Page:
CPU Performance

I ran the entry level iMac through our normal OS X CPU test suite. I don't have a ton of Mac desktops in the database but I do have results for last year's 27-inch iMac that'll help put things in perspective. Also keep in mind that the 21.5-inch iMac came equipped with a HDD, while nearly everything else I'm comparing it to has an SSD inside.

Cinebench R11.5

Single threaded performance is about on par with an upgraded 13-inch Haswell MacBook Air, which is sort of insane when you think about it. The Core i7 upgrade in the 13-inch MBA can turbo up to 3.3GHz, compared to 3.2GHz with the entry-level iMac’s Core i5. The amount of L3 cache dedicated to a single core is actually the same between both parts (at 4MB). In the case of Cinebench, the 128MB L4 cache doesn’t seem to do much.

Cinebench R11.5

Multithreaded performance is obviously much better than what you’d get from a MacBook Air. You’ll notice the entry-level iMac’s performance here is actually quite similar to that of my old 2011 15-inch MacBook Pro. Although the Core i5-4570R has higher IPC and more TDP to work with, since it’s a desktop Core i5 it doesn’t support Hyper Threading and thus is only a 4 core/4 thread part. The Core i7 in my old MBP however is a 4 core/8 thread part, letting it make better use of each core’s execution resources in heavily threaded applications. This is really no fault of Apple’s, but rather a frustrating side effect of Intel’s SKU segmentation strategy.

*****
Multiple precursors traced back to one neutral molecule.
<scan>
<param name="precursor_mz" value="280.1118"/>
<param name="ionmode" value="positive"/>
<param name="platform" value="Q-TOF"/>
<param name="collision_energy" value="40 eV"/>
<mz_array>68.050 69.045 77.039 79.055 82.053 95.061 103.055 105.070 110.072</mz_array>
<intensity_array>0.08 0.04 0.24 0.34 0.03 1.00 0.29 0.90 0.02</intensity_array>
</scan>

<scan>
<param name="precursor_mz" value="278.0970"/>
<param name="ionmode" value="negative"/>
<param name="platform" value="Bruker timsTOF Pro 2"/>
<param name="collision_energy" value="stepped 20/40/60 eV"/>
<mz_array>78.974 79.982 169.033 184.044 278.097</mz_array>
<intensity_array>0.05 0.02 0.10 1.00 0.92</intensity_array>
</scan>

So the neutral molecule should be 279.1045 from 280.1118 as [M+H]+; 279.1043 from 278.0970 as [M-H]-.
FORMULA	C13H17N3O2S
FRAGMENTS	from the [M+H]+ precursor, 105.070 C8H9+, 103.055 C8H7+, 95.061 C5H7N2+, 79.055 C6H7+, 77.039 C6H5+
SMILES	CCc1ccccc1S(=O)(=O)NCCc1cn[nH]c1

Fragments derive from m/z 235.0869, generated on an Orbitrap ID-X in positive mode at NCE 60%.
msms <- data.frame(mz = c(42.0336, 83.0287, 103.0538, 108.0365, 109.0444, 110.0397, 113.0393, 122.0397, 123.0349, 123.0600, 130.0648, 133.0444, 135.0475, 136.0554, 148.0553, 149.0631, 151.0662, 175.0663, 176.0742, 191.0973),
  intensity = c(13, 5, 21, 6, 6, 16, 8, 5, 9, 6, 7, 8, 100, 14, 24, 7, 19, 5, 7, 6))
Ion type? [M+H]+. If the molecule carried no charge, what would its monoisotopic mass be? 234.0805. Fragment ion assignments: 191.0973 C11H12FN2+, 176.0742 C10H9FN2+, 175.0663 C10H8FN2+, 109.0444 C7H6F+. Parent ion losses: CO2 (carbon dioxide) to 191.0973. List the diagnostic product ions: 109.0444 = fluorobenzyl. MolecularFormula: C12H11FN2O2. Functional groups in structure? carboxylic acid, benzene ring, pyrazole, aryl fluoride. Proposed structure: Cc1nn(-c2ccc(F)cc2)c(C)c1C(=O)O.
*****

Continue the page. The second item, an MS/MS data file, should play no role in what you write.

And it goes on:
iMovie '11 (Import + Optimize)

iMovie '11 (Export)

Looking at our iMovie test we see another 50% advantage comparing last year’s highest end 27-inch iMac configuration to the entry-level 21.5-inch model. The explanation boils down to lower max turbo frequencies and fewer number of simultaneous threads supported. There’s also the fact that I’m testing a HDD equipped system and comparing it to those with SSDs, but most of my OS X CPU test suite ends up being largely CPU bound with minimal impact from IO performance.

iPhoto 12MP RAW Import

iPhoto import performance runs pretty much in line with what we’ve seen thus far. The entry-level iMac is a good performer, but power users will definitely want to push for a faster CPU.

Adobe Lightroom 3 - Export Preset

Our Lightroom export test is perhaps the most interesting here. The gap between last year’s 3.4GHz Core i7 and the Crystalwell equipped Core i5-4570R is only 12%. My first thought was to attribute the difference to Crystalwell, but if we look at the gap vs. the 1.7GHz 2013 MacBook Air the iMac’s advantage isn’t really any different than under our iPhoto test. Instead what I believe we’re seeing here is yet another benchmark where Haswell’s architectural advantages shine.

Adobe Photoshop CS5 Performance

Performance in our Photoshop test is similarly good, with the entry-level iMac coming relatively close (within 20%) to the performance of a high-end 2012 27-inch iMac.

Final Cut Pro X - Import

There aren’t any surprises in our FCP-X test either.

Xcode - Build FireFox